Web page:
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First-Person Consent Registry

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On January 1, 2006, Illinois residents were able to join a Organ/Tissue Donor Registry, which made a person’s wish to be a donor legally binding. Previously, family consent was needed before donation could occur. The registry ensures that a person’s wish to be a donor is respected upon death.

It is estimated that as many as 100 more lives a year are saved with this law. First-person consent also saves families the difficult task of making a decision about donation when faced with the loss of a loved one. The legislation to change Illinois’ Organ/Tissue Donor Registry was initiated by Secretary of State Jesse White.

What is first-person consent?
First-person consent makes your decision to be an organ/tissue donor legally binding. Additional witnesses or family consent is not required in order to be a donor. If a person has not joined the first-person consent registry (effective January 2006) or is under age 18, family consent is still required.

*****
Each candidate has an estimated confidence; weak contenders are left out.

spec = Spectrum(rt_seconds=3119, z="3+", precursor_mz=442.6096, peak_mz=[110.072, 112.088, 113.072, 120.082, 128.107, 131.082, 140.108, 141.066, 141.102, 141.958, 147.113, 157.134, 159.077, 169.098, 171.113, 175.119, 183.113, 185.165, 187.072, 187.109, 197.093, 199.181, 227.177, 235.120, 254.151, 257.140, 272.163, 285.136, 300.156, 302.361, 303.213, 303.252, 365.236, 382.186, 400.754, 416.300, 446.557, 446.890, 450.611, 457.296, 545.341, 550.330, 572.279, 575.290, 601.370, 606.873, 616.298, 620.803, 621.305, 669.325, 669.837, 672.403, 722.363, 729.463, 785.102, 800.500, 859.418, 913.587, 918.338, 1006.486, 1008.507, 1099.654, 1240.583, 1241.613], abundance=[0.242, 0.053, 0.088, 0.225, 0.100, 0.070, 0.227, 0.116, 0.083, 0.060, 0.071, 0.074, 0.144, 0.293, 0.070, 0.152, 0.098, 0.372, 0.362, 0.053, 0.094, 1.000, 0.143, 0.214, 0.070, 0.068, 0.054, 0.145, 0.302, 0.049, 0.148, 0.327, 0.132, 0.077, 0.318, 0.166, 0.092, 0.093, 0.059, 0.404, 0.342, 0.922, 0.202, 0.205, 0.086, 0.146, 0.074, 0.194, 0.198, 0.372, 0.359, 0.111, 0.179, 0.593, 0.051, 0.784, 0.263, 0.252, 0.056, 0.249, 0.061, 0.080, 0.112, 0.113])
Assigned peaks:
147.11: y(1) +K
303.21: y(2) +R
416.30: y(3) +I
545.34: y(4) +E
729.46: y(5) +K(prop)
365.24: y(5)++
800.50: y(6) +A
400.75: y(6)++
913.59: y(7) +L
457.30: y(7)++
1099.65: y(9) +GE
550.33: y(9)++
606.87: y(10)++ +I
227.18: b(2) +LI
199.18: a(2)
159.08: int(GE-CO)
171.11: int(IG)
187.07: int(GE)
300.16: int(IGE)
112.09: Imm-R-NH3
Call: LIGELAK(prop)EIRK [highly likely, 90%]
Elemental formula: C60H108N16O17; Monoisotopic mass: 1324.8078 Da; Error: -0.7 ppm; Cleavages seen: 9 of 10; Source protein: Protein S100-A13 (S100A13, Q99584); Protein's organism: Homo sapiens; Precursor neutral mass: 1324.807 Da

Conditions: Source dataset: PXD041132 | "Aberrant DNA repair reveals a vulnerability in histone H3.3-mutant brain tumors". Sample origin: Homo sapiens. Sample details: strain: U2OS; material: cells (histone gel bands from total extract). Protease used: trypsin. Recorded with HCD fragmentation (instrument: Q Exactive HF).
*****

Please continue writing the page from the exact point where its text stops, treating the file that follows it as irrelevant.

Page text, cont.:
I’ve never heard of first-person consent. Is this new?
First-person consent legislation was signed into law in June 2005 and became effective Jan. 1, 2006. More than 40 other states have passed similar legislation, sometimes called “donor rights” legislation.

Why was the law changed?
The first-person consent law provides an opportunity to save more lives. Organ donation is expected to increase by at least 10 percent and provide about 100 additional organs for transplant each year in Illinois.

The law also ensures that your wish to be an organ/tissue donor is honored. Prior to the first-person consent registry, many Illinoisans who signed the back of their driver’s license as a donor were unaware that family consent was still required in order for donation to occur.

Join the Illinois Organ/Tissue Donor Registry

When I agree to be a donor by joining the registry, will my family still be involved?
Yes. Upon death, transplant coordinators will explain the donation process to family members, answer questions and provide support. They will ask for a medical/social history to help determine which organs and tissue may be transplanted. They also will ask family members whether they wish to receive follow-up information after the donation, such as general information about recipients. They will continue to provide ongoing programs and services for families of donors for as long as they wish.